With a death toll of 270 — all 243 passengers and 16 crew, and 11 victims on the ground in Lockerbie, where the aircraft smashed into two residential streets at 800kph— it remains the deadliest terror attack in UK history.
Few events resonate all the way from a small Scottish border town to the White House. This was one such event. Lockerbie, with its 4,000 souls, joined that list of places in the UK and elsewhere — Aberfan, Munich, Srebrenica, My Lai — forever associated in the public consciousness with cruel and senseless loss of life.
Scotland, my country, and Glasgow, my city, are not soft places, nor are the journalists they produce noted for emotional incontinence. But I saw tough, cynical, diamond-hard reporters return from Lockerbie numbed into glazed-eyed silence by the enormity of what they saw there, and full of respect and admiration for the quiet dignity and fortitude with which its townspeople bore their losses.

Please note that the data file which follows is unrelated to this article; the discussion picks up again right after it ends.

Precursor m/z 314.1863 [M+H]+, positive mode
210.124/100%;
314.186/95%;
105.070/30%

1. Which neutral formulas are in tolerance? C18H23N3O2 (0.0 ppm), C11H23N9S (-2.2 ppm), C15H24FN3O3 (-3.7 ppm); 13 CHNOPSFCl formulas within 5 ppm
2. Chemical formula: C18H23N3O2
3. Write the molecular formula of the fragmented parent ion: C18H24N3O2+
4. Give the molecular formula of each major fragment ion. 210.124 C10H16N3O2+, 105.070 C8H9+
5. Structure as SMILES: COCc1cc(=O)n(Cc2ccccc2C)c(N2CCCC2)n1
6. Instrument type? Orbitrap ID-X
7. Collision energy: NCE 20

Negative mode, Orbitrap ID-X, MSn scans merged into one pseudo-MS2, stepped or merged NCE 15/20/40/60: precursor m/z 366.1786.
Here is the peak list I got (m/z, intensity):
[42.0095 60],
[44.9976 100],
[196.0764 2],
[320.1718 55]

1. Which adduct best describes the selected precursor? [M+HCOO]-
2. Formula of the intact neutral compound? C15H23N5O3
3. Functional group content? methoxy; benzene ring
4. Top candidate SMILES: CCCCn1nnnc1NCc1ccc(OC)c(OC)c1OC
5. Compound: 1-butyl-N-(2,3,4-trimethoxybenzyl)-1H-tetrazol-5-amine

Most of the plane’s passengers were American, and their relatives flew from the US to identify bodies and possessions. The people of Lockerbie temporarily buried their own grief to provide accommodation, food, comfort and solace to the bereaved. Bonds were forged that remain to this day.
When a terrorist attack was confirmed, the perpetrator identified by Washington was inevitable. The US and the regime of Muammar Qaddafi in Libya had been in a state of undeclared war for years, and US airstrikes in April 1986, far from cowing Qaddafi, appeared only to have incensed him.
US and UK investigators believe Libyan agents in Malta concealed a Semtex bomb inside a radio-cassette player and sent it in a suitcase to Frankfurt, where it was loaded aboard Pan Am Flight 103 and the fate of 270 people was sealed.